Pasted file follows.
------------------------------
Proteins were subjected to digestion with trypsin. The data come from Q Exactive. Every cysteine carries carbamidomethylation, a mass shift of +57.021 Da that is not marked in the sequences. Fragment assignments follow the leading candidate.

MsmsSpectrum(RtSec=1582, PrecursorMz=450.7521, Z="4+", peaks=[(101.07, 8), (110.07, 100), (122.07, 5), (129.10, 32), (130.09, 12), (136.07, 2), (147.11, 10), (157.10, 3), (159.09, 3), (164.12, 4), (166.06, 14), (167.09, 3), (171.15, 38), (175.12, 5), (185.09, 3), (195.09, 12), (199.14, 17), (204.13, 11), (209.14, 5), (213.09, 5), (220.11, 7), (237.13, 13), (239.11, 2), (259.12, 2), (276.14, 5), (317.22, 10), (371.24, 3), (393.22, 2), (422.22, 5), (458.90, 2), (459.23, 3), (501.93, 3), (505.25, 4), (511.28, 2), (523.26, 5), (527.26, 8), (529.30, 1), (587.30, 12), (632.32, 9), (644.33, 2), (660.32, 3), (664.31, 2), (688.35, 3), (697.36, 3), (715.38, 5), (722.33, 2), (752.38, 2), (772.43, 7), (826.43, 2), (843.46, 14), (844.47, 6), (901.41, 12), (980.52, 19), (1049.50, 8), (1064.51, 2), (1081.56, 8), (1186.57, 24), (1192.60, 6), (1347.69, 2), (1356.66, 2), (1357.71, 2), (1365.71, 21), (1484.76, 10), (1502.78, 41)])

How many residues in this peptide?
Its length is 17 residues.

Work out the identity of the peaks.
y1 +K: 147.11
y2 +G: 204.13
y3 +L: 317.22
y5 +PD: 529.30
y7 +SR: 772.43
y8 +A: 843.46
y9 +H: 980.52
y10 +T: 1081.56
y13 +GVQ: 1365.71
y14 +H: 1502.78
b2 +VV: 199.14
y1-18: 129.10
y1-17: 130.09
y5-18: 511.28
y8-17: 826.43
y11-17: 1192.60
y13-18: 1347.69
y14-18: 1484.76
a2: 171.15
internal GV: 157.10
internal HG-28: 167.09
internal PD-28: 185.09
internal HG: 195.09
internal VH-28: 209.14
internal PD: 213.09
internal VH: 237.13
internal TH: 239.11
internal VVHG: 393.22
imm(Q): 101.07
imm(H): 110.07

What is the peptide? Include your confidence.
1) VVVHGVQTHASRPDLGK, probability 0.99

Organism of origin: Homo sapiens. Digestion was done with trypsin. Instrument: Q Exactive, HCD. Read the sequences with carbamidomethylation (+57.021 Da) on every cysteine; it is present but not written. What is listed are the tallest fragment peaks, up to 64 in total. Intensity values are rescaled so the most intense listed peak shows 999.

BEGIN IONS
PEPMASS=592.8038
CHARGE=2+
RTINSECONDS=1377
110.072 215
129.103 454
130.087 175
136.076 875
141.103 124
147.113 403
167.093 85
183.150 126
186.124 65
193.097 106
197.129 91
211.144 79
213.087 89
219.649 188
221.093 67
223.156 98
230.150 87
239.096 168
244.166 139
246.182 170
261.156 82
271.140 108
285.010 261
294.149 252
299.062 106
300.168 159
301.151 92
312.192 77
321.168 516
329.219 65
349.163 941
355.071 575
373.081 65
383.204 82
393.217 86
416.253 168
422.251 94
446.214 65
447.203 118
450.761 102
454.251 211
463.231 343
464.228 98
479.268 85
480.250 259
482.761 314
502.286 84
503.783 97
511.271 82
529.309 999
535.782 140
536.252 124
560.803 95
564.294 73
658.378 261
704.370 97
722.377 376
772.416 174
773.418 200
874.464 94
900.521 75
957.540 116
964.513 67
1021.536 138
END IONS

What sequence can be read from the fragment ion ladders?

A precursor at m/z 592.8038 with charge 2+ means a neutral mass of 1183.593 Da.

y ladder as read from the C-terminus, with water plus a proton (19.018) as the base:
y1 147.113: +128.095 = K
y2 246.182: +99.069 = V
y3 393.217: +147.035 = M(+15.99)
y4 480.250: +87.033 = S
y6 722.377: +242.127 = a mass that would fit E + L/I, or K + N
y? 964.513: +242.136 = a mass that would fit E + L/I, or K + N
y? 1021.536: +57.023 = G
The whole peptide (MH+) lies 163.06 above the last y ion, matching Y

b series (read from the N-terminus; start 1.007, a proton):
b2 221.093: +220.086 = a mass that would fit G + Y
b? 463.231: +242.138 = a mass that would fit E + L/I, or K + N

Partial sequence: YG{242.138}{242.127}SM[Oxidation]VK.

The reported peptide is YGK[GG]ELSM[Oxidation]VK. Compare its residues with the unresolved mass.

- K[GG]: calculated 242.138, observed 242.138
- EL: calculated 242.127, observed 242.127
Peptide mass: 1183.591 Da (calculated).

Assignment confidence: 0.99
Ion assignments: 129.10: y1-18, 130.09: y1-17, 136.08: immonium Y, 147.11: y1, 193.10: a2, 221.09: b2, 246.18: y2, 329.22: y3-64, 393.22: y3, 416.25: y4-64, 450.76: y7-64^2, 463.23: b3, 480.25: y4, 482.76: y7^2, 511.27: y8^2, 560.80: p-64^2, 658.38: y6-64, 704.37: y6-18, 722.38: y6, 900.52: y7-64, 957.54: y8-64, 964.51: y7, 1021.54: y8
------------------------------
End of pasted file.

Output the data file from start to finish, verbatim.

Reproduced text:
Proteins were subjected to digestion with trypsin. The data come from Q Exactive. Every cysteine carries carbamidomethylation, a mass shift of +57.021 Da that is not marked in the sequences. Fragment assignments follow the leading candidate.

MsmsSpectrum(RtSec=1582, PrecursorMz=450.7521, Z="4+", peaks=[(101.07, 8), (110.07, 100), (122.07, 5), (129.10, 32), (130.09, 12), (136.07, 2), (147.11, 10), (157.10, 3), (159.09, 3), (164.12, 4), (166.06, 14), (167.09, 3), (171.15, 38), (175.12, 5), (185.09, 3), (195.09, 12), (199.14, 17), (204.13, 11), (209.14, 5), (213.09, 5), (220.11, 7), (237.13, 13), (239.11, 2), (259.12, 2), (276.14, 5), (317.22, 10), (371.24, 3), (393.22, 2), (422.22, 5), (458.90, 2), (459.23, 3), (501.93, 3), (505.25, 4), (511.28, 2), (523.26, 5), (527.26, 8), (529.30, 1), (587.30, 12), (632.32, 9), (644.33, 2), (660.32, 3), (664.31, 2), (688.35, 3), (697.36, 3), (715.38, 5), (722.33, 2), (752.38, 2), (772.43, 7), (826.43, 2), (843.46, 14), (844.47, 6), (901.41, 12), (980.52, 19), (1049.50, 8), (1064.51, 2), (1081.56, 8), (1186.57, 24), (1192.60, 6), (1347.69, 2), (1356.66, 2), (1357.71, 2), (1365.71, 21), (1484.76, 10), (1502.78, 41)])

How many residues in this peptide?
Its length is 17 residues.

Work out the identity of the peaks.
y1 +K: 147.11
y2 +G: 204.13
y3 +L: 317.22
y5 +PD: 529.30
y7 +SR: 772.43
y8 +A: 843.46
y9 +H: 980.52
y10 +T: 1081.56
y13 +GVQ: 1365.71
y14 +H: 1502.78
b2 +VV: 199.14
y1-18: 129.10
y1-17: 130.09
y5-18: 511.28
y8-17: 826.43
y11-17: 1192.60
y13-18: 1347.69
y14-18: 1484.76
a2: 171.15
internal GV: 157.10
internal HG-28: 167.09
internal PD-28: 185.09
internal HG: 195.09
internal VH-28: 209.14
internal PD: 213.09
internal VH: 237.13
internal TH: 239.11
internal VVHG: 393.22
imm(Q): 101.07
imm(H): 110.07

What is the peptide? Include your confidence.
1) VVVHGVQTHASRPDLGK, probability 0.99

Organism of origin: Homo sapiens. Digestion was done with trypsin. Instrument: Q Exactive, HCD. Read the sequences with carbamidomethylation (+57.021 Da) on every cysteine; it is present but not written. What is listed are the tallest fragment peaks, up to 64 in total. Intensity values are rescaled so the most intense listed peak shows 999.

BEGIN IONS
PEPMASS=592.8038
CHARGE=2+
RTINSECONDS=1377
110.072 215
129.103 454
130.087 175
136.076 875
141.103 124
147.113 403
167.093 85
183.150 126
186.124 65
193.097 106
197.129 91
211.144 79
213.087 89
219.649 188
221.093 67
223.156 98
230.150 87
239.096 168
244.166 139
246.182 170
261.156 82
271.140 108
285.010 261
294.149 252
299.062 106
300.168 159
301.151 92
312.192 77
321.168 516
329.219 65
349.163 941
355.071 575
373.081 65
383.204 82
393.217 86
416.253 168
422.251 94
446.214 65
447.203 118
450.761 102
454.251 211
463.231 343
464.228 98
479.268 85
480.250 259
482.761 314
502.286 84
503.783 97
511.271 82
529.309 999
535.782 140
536.252 124
560.803 95
564.294 73
658.378 261
704.370 97
722.377 376
772.416 174
773.418 200
874.464 94
900.521 75
957.540 116
964.513 67
1021.536 138
END IONS

What sequence can be read from the fragment ion ladders?

A precursor at m/z 592.8038 with charge 2+ means a neutral mass of 1183.593 Da.

y ladder as read from the C-terminus, with water plus a proton (19.018) as the base:
y1 147.113: +128.095 = K
y2 246.182: +99.069 = V
y3 393.217: +147.035 = M(+15.99)
y4 480.250: +87.033 = S
y6 722.377: +242.127 = a mass that would fit E + L/I, or K + N
y? 964.513: +242.136 = a mass that would fit E + L/I, or K + N
y? 1021.536: +57.023 = G
The whole peptide (MH+) lies 163.06 above the last y ion, matching Y

b series (read from the N-terminus; start 1.007, a proton):
b2 221.093: +220.086 = a mass that would fit G + Y
b? 463.231: +242.138 = a mass that would fit E + L/I, or K + N

Partial sequence: YG{242.138}{242.127}SM[Oxidation]VK.

The reported peptide is YGK[GG]ELSM[Oxidation]VK. Compare its residues with the unresolved mass.

- K[GG]: calculated 242.138, observed 242.138
- EL: calculated 242.127, observed 242.127
Peptide mass: 1183.591 Da (calculated).

Assignment confidence: 0.99
Ion assignments: 129.10: y1-18, 130.09: y1-17, 136.08: immonium Y, 147.11: y1, 193.10: a2, 221.09: b2, 246.18: y2, 329.22: y3-64, 393.22: y3, 416.25: y4-64, 450.76: y7-64^2, 463.23: b3, 480.25: y4, 482.76: y7^2, 511.27: y8^2, 560.80: p-64^2, 658.38: y6-64, 704.37: y6-18, 722.38: y6, 900.52: y7-64, 957.54: y8-64, 964.51: y7, 1021.54: y8